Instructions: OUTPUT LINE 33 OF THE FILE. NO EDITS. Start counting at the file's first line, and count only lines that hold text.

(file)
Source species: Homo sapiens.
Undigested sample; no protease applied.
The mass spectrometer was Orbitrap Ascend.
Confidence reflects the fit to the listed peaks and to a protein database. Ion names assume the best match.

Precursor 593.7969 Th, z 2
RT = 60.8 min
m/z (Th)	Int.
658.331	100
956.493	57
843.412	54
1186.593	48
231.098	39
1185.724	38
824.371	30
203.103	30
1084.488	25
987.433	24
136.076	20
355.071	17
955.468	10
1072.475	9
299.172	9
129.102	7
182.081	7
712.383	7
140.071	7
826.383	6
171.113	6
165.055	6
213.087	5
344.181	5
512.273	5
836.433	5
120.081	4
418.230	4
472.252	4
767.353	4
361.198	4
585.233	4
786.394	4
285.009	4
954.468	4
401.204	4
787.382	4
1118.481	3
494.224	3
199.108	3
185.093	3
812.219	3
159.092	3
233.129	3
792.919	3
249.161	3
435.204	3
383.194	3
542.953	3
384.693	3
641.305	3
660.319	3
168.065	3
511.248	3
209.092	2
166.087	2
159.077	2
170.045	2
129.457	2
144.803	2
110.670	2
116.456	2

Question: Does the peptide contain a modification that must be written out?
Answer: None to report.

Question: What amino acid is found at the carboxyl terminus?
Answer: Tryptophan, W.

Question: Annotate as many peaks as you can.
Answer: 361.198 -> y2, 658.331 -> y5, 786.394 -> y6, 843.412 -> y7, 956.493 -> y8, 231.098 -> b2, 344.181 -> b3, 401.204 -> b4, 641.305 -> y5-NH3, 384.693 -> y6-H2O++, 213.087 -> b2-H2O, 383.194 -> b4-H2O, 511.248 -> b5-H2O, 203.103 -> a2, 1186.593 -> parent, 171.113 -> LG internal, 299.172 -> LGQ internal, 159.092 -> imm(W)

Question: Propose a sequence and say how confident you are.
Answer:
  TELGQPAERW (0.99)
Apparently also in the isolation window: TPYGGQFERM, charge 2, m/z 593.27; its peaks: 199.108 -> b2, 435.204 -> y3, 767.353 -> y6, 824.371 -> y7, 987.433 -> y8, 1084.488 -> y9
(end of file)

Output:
836.433	5